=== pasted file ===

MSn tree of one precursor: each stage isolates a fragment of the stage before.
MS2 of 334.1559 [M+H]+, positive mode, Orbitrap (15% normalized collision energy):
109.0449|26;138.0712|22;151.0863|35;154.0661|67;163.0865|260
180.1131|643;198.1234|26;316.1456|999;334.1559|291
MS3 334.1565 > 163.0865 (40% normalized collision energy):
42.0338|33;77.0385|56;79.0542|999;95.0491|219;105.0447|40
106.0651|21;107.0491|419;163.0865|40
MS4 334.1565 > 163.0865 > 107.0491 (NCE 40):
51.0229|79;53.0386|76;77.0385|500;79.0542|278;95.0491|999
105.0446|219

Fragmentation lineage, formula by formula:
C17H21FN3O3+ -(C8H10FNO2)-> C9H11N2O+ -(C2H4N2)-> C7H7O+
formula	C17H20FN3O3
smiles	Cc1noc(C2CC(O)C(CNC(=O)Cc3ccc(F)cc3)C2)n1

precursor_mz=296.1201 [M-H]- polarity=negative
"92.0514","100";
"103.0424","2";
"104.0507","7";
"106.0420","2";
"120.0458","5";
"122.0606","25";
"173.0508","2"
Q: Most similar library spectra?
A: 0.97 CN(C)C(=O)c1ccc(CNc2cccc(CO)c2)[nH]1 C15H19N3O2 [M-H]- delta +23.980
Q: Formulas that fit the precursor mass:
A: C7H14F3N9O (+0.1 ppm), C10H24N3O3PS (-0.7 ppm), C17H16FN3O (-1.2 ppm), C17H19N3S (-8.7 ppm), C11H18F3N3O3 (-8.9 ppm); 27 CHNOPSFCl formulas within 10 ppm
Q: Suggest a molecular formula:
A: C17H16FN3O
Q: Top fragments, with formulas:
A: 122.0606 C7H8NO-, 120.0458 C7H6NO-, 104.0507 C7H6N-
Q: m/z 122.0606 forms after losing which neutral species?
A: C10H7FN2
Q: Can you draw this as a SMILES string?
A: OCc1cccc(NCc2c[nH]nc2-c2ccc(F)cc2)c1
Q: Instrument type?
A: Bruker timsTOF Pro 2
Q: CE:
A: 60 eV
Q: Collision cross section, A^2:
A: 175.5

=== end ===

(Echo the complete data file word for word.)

MSn tree of one precursor: each stage isolates a fragment of the stage before.
MS2 of 334.1559 [M+H]+, positive mode, Orbitrap (15% normalized collision energy):
109.0449|26;138.0712|22;151.0863|35;154.0661|67;163.0865|260
180.1131|643;198.1234|26;316.1456|999;334.1559|291
MS3 334.1565 > 163.0865 (40% normalized collision energy):
42.0338|33;77.0385|56;79.0542|999;95.0491|219;105.0447|40
106.0651|21;107.0491|419;163.0865|40
MS4 334.1565 > 163.0865 > 107.0491 (NCE 40):
51.0229|79;53.0386|76;77.0385|500;79.0542|278;95.0491|999
105.0446|219

Fragmentation lineage, formula by formula:
C17H21FN3O3+ -(C8H10FNO2)-> C9H11N2O+ -(C2H4N2)-> C7H7O+
formula	C17H20FN3O3
smiles	Cc1noc(C2CC(O)C(CNC(=O)Cc3ccc(F)cc3)C2)n1

precursor_mz=296.1201 [M-H]- polarity=negative
"92.0514","100";
"103.0424","2";
"104.0507","7";
"106.0420","2";
"120.0458","5";
"122.0606","25";
"173.0508","2"
Q: Most similar library spectra?
A: 0.97 CN(C)C(=O)c1ccc(CNc2cccc(CO)c2)[nH]1 C15H19N3O2 [M-H]- delta +23.980
Q: Formulas that fit the precursor mass:
A: C7H14F3N9O (+0.1 ppm), C10H24N3O3PS (-0.7 ppm), C17H16FN3O (-1.2 ppm), C17H19N3S (-8.7 ppm), C11H18F3N3O3 (-8.9 ppm); 27 CHNOPSFCl formulas within 10 ppm
Q: Suggest a molecular formula:
A: C17H16FN3O
Q: Top fragments, with formulas:
A: 122.0606 C7H8NO-, 120.0458 C7H6NO-, 104.0507 C7H6N-
Q: m/z 122.0606 forms after losing which neutral species?
A: C10H7FN2
Q: Can you draw this as a SMILES string?
A: OCc1cccc(NCc2c[nH]nc2-c2ccc(F)cc2)c1
Q: Instrument type?
A: Bruker timsTOF Pro 2
Q: CE:
A: 60 eV
Q: Collision cross section, A^2:
A: 175.5